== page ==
Scott McFarland, “Quality Photo Lab, 1300 Cahuenga Blvd., Los Angeles,” 2008, injet print, 58 x 111 1/2”.
At first glance, two of the largest photographs in Scott McFarland’s intriguing show, inkjet prints of an emptied penguin pool at the London Zoo, look quite similar. But as soon as you recognize that architect Berthold Lubetkin’s 1934 structure curves as if seen from a unique point of view in McFarland’s black and white rendition, you’re on to something interesting. The Canadian photographer’s investigation of relationships between digital photography’s crafted illusions and the artificial “nature” found in built environments such as zoos and gardens is fascinating. McFarlane arches the position of his camera while shooting multiple views of the elliptically shaped penguin confine. Then he skillfully combines the segments digitally, further distorting the modernist building’s profile, moving beyond documentation of one specific moment in time. Meticulously stitching together images taken one after another, McFarland makes these photographs worth more than a second look.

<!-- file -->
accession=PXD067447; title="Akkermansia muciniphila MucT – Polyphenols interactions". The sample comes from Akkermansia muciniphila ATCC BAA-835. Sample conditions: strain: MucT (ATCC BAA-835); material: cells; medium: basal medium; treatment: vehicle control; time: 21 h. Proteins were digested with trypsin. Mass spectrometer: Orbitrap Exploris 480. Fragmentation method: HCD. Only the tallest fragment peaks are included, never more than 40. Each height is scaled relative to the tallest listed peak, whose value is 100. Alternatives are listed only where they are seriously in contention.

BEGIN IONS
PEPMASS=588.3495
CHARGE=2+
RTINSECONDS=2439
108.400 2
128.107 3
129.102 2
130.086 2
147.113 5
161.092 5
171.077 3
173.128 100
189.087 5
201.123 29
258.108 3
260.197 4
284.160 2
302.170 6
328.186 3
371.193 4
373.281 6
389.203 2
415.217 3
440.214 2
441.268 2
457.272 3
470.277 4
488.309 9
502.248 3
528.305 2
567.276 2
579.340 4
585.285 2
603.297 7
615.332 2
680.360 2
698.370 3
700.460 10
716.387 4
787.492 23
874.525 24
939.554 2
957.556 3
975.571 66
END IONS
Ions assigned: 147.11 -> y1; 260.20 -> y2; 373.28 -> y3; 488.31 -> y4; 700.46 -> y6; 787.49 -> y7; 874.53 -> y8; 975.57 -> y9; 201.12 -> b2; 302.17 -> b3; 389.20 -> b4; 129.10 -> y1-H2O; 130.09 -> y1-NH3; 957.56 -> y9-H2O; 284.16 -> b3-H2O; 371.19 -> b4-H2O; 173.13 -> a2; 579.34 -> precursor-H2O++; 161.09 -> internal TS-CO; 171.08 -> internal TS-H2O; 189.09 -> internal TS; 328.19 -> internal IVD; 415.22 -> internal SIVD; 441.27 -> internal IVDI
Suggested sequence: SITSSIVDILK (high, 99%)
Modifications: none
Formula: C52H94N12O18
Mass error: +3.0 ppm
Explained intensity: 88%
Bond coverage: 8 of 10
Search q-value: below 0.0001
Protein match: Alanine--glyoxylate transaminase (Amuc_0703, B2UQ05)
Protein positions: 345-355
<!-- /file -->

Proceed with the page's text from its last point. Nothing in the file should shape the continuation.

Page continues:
Published courtesy of ArtScene